US Secretary of State John Kerry this week hailed Poroshenko's victory in the so-called Ukrainian elections. According to Voice of America, Kerry said the result showed that: "Ukrainian people want to live in a democratic country anchored in... European institutions."

This was in the same week that the Kiev regime, which backs the Candy King, sent more assault troops to attack Russian-speaking civilians in Eastern Ukraine. Hundreds have been killed in recent weeks since the Western-backed Kiev junta launched its so-called "anti-terror operation". This week three women were among the dead in the cities of Donetsk and Slavyansk after the neo-Nazi Right Sector paramilitaries, masquerading as a National Guard, shot and bombed their targets. In one bomb attack, a woman was reportedly decapitated on the street in front of her own child, who was also mutilated.

Poroshenko won this fiasco election, with 54 per cent of the vote, marked by a turnout of less than 45 percent nationally, amid widespread state-sponsored violence and abstention in the east and south of Ukraine.

Nevertheless, with fulsome Western support, the Chocolate King claims to have a democratic mandate to go after "terrorists" with even more deadly force. Referring to the ethnic Russian people who refuse to recognize the Kiev regime, he has said there would be "no negotiations with terrorists" and that he would "finish them all". Poroshenko even compared his supposed compatriots to Somali insurgents.

"Their goal is to turn Donbass [in eastern Ukraine] into a Somalia where they would rule with the power of machine guns. I will never allow that to happen on the territory of Ukraine," he said.

The big question is: what will Moscow do about this? Vladimir Putin's government says it will recognize the election of Poroshenko and wants to engage in dialogue. However, Moscow has also urged the cessation of "anti-terror" military operations in the east of Ukraine.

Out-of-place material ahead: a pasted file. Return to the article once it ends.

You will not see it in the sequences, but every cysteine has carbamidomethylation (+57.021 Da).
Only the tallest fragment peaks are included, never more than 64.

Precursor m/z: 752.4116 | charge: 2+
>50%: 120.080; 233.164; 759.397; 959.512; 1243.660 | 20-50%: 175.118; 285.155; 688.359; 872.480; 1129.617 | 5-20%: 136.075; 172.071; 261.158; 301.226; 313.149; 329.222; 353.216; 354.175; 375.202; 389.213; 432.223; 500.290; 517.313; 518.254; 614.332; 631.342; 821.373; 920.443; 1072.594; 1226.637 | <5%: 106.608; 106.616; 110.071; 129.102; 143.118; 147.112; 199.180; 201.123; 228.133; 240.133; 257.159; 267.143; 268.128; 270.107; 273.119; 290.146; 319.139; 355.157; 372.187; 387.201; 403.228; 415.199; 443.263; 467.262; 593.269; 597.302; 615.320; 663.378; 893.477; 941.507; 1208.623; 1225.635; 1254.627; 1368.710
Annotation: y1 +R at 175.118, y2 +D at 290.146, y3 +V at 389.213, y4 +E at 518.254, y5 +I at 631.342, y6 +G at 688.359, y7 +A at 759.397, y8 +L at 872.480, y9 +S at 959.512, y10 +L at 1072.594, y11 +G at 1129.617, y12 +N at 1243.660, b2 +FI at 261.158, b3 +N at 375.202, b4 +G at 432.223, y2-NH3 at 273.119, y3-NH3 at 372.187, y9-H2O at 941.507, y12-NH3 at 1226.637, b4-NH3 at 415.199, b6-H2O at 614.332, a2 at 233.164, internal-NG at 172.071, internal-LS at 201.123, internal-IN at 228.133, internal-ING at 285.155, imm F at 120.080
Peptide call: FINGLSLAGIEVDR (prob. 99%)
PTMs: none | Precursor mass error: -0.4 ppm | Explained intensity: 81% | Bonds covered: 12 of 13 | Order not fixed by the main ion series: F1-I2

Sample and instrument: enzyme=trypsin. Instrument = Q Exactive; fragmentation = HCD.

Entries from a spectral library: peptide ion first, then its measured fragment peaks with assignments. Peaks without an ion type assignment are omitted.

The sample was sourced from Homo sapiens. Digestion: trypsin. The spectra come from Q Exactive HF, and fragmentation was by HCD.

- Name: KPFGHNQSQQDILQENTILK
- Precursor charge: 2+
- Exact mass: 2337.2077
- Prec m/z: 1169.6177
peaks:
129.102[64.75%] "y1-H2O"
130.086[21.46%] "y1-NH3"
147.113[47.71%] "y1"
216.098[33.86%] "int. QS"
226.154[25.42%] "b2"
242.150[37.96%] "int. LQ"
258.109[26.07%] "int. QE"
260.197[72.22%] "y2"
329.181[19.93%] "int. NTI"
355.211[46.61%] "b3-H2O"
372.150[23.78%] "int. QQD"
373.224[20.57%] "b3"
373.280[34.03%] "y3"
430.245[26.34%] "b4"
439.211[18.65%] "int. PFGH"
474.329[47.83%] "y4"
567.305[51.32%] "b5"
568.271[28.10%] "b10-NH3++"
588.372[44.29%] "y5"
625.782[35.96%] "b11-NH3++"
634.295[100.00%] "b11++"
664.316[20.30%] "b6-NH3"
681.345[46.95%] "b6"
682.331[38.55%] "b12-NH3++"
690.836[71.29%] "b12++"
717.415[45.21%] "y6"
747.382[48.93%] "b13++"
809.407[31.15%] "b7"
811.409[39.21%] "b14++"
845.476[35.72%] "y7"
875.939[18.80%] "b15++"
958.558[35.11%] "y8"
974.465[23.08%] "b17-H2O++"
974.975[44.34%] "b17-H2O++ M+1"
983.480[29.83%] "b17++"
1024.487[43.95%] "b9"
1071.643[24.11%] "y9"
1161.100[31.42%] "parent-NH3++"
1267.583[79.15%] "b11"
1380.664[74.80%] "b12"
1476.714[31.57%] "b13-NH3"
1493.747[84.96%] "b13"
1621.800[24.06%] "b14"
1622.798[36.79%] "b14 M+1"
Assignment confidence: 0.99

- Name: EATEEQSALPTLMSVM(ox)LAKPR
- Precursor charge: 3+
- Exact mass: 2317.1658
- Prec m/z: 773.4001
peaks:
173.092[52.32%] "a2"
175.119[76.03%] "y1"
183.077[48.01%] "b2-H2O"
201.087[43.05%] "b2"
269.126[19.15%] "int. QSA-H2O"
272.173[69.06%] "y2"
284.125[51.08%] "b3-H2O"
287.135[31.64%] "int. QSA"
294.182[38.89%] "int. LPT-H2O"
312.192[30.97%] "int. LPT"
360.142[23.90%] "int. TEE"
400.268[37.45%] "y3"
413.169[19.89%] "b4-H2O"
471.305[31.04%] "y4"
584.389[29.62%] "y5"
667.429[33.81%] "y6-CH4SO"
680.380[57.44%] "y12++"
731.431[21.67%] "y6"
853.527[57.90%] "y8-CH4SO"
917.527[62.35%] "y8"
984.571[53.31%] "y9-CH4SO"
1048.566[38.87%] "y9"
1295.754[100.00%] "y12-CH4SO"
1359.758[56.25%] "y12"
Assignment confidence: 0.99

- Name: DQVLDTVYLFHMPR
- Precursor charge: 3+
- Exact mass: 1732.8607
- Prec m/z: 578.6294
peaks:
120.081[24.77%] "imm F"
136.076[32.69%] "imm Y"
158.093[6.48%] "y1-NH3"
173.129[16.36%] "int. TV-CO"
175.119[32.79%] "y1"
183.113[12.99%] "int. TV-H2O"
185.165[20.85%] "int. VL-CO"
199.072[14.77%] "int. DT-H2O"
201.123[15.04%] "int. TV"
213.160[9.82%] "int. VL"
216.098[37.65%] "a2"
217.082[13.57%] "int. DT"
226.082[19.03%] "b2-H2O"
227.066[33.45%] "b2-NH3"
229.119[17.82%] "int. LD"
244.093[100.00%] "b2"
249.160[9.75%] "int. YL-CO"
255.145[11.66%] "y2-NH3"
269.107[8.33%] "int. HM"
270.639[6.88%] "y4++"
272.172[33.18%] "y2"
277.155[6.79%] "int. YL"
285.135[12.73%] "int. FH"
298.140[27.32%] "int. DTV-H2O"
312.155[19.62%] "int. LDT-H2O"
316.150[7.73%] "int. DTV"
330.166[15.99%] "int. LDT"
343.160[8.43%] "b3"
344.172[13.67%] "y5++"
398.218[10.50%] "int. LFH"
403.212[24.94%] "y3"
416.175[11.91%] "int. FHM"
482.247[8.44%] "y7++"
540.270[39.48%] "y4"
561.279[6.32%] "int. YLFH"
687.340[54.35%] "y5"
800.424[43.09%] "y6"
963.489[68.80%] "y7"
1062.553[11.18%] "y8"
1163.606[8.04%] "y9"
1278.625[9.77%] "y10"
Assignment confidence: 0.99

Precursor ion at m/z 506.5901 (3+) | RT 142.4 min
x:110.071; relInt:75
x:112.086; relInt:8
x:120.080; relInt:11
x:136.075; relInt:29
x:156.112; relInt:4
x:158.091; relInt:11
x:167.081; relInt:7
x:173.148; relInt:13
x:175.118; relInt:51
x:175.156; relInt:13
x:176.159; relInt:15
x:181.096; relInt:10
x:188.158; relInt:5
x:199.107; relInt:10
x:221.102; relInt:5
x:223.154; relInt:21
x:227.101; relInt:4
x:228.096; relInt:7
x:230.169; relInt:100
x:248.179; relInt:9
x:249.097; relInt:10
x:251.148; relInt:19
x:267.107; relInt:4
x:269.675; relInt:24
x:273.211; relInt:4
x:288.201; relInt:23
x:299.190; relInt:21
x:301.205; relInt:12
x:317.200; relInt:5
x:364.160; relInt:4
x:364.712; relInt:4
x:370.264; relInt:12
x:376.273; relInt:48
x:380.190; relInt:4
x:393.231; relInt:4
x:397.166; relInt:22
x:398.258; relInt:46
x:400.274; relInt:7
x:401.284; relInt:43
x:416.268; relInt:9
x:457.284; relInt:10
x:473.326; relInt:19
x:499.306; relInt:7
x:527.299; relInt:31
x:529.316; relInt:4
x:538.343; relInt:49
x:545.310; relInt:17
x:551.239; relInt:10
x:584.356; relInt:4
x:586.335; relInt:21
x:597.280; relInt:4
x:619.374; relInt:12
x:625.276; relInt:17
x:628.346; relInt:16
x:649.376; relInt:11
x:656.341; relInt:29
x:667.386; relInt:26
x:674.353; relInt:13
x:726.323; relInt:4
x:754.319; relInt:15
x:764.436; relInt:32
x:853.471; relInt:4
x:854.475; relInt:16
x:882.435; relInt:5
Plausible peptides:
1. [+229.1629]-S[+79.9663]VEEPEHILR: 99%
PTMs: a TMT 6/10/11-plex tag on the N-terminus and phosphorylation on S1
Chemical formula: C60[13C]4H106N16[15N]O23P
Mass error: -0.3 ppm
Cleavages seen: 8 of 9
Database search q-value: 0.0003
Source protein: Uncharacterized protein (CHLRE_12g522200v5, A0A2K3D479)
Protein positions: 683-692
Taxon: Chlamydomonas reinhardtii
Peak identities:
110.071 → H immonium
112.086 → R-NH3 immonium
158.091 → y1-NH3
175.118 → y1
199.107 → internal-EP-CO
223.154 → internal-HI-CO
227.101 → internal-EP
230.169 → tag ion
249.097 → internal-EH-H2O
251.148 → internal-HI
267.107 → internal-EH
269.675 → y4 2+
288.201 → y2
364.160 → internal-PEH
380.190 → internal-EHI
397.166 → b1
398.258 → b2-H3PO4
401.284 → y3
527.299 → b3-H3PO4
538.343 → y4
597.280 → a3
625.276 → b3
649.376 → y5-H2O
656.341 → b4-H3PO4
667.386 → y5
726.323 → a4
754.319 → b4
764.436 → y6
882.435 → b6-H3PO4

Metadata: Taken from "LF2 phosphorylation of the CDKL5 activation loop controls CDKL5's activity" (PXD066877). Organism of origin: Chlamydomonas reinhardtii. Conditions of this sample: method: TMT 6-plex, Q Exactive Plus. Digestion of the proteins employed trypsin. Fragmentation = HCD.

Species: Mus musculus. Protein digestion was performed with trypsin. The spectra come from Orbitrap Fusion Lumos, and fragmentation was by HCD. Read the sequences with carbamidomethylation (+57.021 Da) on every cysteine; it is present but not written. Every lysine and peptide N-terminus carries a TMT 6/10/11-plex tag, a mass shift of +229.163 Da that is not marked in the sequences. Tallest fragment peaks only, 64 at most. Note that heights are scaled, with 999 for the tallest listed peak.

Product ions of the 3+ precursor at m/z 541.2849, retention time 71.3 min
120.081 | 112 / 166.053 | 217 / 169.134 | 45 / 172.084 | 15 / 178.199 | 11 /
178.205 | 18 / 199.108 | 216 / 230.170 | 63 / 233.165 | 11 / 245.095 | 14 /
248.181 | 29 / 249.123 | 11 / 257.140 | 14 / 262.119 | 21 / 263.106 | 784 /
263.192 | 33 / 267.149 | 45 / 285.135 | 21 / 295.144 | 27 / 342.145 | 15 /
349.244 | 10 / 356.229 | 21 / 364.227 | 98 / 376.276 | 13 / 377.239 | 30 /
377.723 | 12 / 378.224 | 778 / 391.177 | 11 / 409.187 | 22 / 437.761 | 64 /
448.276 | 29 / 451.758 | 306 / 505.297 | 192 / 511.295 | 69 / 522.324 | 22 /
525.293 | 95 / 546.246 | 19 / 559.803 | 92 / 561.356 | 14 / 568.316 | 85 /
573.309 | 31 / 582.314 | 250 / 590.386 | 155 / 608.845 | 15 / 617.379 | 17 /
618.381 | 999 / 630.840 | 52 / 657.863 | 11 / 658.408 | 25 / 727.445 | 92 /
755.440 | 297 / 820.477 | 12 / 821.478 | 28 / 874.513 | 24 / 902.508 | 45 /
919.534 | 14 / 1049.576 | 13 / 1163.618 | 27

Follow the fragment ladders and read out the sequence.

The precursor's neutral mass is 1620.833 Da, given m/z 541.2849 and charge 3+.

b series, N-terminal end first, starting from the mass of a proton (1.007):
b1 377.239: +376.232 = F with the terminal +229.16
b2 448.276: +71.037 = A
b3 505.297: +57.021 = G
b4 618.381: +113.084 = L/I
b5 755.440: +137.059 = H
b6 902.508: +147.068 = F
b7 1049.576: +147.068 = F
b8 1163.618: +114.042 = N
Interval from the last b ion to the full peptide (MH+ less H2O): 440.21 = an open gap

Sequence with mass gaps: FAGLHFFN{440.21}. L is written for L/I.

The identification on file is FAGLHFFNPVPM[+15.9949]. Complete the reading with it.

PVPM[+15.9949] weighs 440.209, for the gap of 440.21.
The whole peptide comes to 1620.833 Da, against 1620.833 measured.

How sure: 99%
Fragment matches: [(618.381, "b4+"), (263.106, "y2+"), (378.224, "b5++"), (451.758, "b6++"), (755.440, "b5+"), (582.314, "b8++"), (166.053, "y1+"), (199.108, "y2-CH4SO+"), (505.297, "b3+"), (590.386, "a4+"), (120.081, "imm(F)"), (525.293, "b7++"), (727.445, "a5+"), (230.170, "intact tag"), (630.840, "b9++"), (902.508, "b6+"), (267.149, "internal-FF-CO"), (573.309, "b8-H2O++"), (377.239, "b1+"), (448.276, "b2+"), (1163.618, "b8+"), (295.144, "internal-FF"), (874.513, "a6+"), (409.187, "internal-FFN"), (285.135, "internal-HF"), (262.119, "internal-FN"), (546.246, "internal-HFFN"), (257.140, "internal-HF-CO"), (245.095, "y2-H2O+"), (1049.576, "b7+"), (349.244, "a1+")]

So far, the Candy King shows no inclination to be reasonable and engage in peaceful dialogue. In fact, the signs are that state terrorism is to be stepped under his management, and with full Western support too. His so-called election portends the bitter taste of further appalling violence in Ukraine.

Finian Cunningham, originally from Belfast, Ireland, was born in 1963. He is a prominent expert in international affairs. The author and media commentator was expelled from Bahrain in June 2011 for his critical journalism in which he highlighted human rights violations by the Western-backed regime. He is a Master’s graduate in Agricultural Chemistry and worked as a scientific editor for the Royal Society of Chemistry, Cambridge, England, before pursuing a career in journalism. He is also a musician and songwriter. For many years, he worked as an editor and writer in the mainstream news media, including The Mirror, Irish Times and Independent. He is now based in East Africa where he is writing a book on Bahrain and the Arab Spring. He co-hosts a weekly current affairs programme, Sunday at 3pm GMT on Bandung Radio.

Source: PressTV